LONGVIEW, TX (KLTV) - You may have seen the rockets' red glare on New Year's Eve, but if you saw it over a neighbor's house within city limits, it was illegal.
There weren't many places in Longview on New Year's Eve where you didn't hear a pop or a boom. Longview Deputy Fire Marshal Bert Scott says it's a problem at least twice a year.
"We ran anywhere from 50-60 calls in a 24 hour period due to fireworks," Scott said.
If caught, Scott says many claim ignorance.
"Some people lived in the county before they moved into the city and didn't know that there's a city ordinance that says you can't shoot fireworks inside the city limits, then other people, they do it every year," Scott stated.
And they just keep doing it, but the reason it's illegal is common sense.
"If you get a grass fire going, the dry conditions we have could create a larger problem. There's been known to be house fires being set from that," Scott explained.
And the offender could be responsible for damages. It typically makes for a busy night.
"It does tie up man hours because between the fire department and the police department, that just adds to the work load that's already there," Scott said.
Scott also works with the Hallsville Fire Department, and says there was an incident there New Year's Eve.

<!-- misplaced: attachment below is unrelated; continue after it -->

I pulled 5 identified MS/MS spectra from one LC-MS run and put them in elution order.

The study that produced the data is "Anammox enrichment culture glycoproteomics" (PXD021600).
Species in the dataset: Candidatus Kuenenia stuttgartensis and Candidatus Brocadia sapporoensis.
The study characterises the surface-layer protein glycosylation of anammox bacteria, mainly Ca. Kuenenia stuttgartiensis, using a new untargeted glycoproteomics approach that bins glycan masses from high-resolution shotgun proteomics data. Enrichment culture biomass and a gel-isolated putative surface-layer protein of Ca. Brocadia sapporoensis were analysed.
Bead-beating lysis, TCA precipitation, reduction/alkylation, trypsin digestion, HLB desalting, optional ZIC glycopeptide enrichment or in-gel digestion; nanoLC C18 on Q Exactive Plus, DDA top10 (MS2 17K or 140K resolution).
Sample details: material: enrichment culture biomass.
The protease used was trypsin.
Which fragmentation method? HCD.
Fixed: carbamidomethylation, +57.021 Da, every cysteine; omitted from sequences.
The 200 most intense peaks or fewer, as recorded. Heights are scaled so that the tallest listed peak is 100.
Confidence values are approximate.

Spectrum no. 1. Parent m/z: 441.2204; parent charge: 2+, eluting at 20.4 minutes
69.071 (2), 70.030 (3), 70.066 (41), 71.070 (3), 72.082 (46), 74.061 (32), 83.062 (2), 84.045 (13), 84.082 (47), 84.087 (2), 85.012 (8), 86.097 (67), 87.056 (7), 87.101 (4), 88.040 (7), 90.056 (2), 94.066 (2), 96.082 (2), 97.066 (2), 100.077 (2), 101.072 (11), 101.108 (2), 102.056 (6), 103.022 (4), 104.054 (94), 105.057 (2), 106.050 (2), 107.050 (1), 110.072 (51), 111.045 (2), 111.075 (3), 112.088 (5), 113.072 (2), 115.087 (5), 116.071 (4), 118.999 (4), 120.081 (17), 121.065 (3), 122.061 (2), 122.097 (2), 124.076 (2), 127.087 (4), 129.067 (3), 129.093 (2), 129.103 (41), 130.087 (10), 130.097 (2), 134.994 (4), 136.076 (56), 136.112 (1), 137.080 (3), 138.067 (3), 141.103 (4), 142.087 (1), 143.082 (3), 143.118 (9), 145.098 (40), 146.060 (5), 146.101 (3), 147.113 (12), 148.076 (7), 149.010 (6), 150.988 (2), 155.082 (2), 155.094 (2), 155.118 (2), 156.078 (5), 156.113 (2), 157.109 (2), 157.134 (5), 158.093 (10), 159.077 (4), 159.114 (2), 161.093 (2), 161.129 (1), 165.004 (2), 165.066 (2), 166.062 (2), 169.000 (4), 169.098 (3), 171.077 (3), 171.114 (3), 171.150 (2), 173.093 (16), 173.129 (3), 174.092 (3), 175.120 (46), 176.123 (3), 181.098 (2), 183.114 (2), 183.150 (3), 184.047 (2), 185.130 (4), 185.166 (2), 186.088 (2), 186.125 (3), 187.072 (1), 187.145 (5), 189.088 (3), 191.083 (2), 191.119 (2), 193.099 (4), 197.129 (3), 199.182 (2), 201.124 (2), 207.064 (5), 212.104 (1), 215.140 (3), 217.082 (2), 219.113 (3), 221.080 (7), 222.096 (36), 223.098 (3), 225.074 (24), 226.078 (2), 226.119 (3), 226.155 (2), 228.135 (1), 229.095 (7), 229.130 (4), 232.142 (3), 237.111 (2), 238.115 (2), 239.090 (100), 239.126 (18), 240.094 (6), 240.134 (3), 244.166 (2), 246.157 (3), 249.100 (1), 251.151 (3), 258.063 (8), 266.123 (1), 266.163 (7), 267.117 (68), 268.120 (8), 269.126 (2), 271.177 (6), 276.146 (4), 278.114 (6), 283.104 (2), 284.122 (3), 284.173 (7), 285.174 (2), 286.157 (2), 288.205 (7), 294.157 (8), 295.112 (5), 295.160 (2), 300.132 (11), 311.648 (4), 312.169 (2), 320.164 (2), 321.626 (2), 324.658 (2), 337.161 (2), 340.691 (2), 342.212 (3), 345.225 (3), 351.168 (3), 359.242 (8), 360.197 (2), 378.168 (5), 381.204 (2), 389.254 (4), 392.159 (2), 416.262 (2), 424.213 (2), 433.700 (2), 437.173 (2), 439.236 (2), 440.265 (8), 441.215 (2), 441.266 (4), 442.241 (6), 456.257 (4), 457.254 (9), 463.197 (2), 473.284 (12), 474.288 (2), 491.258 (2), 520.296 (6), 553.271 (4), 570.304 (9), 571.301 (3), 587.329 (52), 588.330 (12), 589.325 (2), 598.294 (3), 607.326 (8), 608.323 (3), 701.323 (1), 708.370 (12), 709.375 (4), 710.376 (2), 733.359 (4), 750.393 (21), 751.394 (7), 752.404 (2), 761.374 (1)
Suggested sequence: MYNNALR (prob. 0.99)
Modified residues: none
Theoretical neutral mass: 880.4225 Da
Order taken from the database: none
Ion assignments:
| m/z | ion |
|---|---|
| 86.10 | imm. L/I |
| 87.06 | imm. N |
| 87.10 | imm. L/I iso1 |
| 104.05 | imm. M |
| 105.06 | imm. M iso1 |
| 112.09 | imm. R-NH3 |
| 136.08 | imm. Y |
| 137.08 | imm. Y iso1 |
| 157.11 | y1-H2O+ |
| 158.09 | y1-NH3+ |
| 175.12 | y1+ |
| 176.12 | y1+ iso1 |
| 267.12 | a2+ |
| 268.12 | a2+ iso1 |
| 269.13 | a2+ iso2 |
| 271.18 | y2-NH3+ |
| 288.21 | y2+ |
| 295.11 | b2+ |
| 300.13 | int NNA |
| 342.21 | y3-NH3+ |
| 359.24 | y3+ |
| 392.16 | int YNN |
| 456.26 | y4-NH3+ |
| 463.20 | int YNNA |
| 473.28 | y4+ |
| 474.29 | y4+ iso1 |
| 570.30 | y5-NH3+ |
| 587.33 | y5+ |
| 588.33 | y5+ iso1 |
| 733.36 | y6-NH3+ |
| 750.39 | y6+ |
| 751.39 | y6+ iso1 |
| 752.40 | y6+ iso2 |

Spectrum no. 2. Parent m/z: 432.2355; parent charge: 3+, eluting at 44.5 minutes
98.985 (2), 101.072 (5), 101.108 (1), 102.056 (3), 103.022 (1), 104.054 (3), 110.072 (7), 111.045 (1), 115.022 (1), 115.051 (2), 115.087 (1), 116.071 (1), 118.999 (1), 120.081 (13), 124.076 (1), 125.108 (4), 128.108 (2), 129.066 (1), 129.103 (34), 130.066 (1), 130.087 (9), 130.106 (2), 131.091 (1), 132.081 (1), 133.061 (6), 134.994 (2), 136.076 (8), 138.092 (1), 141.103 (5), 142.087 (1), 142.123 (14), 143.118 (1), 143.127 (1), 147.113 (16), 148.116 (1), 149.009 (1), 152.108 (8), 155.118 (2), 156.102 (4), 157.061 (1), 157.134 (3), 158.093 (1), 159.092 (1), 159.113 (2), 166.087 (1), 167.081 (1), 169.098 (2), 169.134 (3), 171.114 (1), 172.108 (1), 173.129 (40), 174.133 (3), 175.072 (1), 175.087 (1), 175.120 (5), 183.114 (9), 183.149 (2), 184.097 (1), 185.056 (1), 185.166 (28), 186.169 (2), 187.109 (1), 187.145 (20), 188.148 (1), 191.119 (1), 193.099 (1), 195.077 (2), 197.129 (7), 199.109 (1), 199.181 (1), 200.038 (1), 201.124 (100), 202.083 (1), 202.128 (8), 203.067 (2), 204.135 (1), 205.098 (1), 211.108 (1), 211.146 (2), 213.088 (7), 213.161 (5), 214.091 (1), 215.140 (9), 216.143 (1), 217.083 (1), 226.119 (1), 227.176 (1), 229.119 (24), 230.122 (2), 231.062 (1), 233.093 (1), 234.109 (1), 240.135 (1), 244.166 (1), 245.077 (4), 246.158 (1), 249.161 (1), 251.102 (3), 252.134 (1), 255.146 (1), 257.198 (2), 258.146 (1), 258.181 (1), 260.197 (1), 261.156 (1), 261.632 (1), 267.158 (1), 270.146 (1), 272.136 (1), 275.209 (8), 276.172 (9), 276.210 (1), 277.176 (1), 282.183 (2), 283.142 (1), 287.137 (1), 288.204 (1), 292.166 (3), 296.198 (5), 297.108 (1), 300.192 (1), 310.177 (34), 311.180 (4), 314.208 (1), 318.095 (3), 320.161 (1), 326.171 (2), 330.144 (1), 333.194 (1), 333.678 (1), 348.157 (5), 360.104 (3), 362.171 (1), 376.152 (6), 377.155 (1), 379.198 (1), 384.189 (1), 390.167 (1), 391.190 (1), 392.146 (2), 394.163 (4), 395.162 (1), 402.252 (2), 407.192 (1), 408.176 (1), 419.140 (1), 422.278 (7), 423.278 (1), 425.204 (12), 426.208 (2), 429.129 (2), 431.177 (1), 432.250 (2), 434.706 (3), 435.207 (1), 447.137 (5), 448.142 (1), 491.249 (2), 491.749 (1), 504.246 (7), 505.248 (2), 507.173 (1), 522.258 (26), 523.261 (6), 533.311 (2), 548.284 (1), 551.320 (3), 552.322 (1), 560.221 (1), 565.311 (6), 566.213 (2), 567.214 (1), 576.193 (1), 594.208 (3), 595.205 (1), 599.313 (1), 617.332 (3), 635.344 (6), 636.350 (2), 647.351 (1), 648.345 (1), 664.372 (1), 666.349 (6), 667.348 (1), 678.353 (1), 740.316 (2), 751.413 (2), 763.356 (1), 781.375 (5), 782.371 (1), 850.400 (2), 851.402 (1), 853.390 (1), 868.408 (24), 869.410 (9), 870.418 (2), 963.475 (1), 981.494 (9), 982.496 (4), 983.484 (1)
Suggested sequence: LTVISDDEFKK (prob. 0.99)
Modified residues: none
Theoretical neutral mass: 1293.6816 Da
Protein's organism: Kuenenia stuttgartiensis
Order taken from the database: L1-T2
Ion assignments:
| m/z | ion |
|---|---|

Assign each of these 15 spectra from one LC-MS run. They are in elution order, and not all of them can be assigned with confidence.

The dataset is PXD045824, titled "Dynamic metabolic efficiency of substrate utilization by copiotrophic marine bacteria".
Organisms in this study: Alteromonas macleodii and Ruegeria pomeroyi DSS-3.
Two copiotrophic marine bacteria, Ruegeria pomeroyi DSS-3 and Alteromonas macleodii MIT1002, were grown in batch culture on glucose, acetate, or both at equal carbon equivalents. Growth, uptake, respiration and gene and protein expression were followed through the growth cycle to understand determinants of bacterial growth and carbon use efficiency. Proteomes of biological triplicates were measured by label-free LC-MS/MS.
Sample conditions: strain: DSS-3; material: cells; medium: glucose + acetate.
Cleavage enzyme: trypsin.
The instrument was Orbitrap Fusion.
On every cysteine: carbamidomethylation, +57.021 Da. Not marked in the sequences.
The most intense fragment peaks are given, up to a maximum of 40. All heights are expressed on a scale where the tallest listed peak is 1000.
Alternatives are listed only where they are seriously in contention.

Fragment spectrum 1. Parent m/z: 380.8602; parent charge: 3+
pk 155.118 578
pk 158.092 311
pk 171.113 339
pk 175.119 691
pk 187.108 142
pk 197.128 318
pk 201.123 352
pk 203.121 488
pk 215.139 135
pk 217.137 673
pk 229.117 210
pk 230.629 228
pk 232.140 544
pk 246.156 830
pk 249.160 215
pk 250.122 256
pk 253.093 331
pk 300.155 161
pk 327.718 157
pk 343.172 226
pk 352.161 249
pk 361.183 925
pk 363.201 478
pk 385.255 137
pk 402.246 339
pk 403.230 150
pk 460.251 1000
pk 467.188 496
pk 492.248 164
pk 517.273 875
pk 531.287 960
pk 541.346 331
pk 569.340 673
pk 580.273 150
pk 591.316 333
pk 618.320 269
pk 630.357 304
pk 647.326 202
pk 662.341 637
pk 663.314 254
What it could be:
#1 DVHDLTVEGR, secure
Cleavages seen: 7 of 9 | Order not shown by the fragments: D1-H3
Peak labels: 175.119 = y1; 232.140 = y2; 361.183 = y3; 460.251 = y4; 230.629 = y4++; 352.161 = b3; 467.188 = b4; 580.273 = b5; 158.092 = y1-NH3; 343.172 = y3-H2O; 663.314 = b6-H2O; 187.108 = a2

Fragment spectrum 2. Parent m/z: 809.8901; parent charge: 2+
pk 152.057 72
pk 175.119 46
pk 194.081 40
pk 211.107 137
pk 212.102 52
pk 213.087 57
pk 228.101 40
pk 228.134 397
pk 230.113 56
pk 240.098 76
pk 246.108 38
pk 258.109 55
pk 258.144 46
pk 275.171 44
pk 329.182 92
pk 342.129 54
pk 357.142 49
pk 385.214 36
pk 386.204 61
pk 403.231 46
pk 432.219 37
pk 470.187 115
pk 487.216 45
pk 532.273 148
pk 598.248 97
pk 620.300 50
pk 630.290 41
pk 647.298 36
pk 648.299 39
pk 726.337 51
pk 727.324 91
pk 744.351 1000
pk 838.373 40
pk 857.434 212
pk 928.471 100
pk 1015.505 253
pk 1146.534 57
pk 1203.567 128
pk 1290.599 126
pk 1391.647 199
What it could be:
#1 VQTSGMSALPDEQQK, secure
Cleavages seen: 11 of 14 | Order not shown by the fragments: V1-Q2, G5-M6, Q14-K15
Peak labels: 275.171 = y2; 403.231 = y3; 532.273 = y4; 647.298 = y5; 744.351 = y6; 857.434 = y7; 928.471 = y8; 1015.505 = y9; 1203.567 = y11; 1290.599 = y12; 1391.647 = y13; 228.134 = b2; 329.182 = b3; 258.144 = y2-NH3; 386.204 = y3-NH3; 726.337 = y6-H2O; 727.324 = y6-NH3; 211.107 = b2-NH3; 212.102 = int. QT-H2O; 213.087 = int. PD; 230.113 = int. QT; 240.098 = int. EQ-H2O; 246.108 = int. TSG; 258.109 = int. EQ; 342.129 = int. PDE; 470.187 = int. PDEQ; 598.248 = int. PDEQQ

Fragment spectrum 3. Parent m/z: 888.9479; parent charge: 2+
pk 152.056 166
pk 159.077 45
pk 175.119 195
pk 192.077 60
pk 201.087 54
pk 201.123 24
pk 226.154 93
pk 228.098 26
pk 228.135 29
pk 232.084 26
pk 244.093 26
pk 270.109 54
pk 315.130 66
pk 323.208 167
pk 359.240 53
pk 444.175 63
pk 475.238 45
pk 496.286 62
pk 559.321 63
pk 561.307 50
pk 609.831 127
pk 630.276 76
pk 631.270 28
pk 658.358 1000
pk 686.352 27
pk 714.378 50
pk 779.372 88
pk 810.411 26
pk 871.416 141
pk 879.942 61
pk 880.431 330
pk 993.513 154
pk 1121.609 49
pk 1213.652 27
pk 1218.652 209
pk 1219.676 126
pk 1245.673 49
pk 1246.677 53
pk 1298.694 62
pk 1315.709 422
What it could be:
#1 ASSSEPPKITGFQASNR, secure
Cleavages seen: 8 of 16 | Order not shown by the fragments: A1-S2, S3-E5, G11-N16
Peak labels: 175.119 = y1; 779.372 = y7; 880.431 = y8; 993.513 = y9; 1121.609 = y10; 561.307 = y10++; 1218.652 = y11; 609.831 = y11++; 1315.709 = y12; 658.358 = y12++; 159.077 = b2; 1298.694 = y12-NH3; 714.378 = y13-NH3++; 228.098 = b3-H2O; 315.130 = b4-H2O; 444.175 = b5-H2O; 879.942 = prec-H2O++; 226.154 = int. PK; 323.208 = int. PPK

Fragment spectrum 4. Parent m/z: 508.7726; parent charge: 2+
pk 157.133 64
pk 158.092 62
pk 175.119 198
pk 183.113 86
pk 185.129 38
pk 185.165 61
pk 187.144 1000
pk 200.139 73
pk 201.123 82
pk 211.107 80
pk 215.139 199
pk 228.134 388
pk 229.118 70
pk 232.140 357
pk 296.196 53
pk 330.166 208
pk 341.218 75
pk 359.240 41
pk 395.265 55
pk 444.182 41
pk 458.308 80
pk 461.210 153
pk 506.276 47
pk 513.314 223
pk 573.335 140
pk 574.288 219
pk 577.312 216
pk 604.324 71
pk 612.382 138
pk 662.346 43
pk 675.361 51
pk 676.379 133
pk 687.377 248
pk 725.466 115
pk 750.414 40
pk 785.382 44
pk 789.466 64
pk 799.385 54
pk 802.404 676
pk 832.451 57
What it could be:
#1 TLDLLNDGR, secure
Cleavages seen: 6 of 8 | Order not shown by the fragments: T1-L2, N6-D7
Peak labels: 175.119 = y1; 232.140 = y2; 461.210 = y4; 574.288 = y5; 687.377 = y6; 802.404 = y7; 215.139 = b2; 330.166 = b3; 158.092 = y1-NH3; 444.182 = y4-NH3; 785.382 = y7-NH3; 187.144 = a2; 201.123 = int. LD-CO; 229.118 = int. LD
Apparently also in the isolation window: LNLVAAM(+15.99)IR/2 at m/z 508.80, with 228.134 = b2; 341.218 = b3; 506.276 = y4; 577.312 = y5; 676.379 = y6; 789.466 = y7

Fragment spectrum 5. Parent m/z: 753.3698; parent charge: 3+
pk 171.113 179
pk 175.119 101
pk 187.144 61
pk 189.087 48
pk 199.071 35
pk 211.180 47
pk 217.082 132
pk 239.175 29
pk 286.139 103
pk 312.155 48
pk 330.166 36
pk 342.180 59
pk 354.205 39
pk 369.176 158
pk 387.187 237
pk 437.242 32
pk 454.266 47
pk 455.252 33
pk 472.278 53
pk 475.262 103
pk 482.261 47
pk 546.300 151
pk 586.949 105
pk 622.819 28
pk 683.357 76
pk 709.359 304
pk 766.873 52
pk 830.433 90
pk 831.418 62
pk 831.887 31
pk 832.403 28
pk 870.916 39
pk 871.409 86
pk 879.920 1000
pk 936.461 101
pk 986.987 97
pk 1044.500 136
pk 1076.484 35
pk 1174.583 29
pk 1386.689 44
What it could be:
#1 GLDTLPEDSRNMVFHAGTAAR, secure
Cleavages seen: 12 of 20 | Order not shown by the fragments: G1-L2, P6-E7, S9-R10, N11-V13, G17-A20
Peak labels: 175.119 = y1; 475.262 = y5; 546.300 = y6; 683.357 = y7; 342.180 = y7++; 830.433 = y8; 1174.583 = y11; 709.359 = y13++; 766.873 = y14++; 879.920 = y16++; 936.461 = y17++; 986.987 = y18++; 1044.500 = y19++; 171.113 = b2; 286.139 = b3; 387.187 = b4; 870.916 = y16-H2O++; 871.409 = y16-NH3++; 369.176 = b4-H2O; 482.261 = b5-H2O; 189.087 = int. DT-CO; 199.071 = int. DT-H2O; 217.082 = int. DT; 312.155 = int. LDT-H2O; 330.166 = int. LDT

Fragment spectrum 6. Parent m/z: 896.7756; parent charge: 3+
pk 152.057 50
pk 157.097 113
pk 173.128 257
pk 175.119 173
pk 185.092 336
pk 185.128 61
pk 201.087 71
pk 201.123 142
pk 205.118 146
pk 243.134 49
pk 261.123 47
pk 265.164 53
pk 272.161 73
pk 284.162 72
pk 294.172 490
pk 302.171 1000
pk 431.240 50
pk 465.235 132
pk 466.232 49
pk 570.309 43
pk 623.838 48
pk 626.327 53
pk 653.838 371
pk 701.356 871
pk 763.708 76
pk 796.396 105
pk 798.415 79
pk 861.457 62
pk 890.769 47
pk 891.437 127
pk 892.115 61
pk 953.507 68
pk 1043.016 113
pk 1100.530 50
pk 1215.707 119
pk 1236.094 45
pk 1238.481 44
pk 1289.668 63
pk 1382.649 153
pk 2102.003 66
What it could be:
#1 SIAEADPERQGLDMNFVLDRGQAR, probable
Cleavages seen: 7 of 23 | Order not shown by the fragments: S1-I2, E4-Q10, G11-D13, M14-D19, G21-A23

"We had a dumpster fire that was related to fireworks," Scott revealed.
Fortunately they got it out before the fire spread. Scott also points out that, even though we've had some rain and there is no burn ban it only takes a spark.
"You get a wind, you're in a fire. Even though the ground's wet, underneath it still can burn, just because we've already had a freeze so everything's dry," Scott added.
So, wet, dry, cold, hot, burn ban or not, you can't burn in the city of Longview, and that includes fireworks.
You could face up to a $2,000 fine if you're caught lighting fireworks in the city of Longview. If you are found to be in possession of an opened package of fireworks in the city you could face the same penalty, potentially for each firework.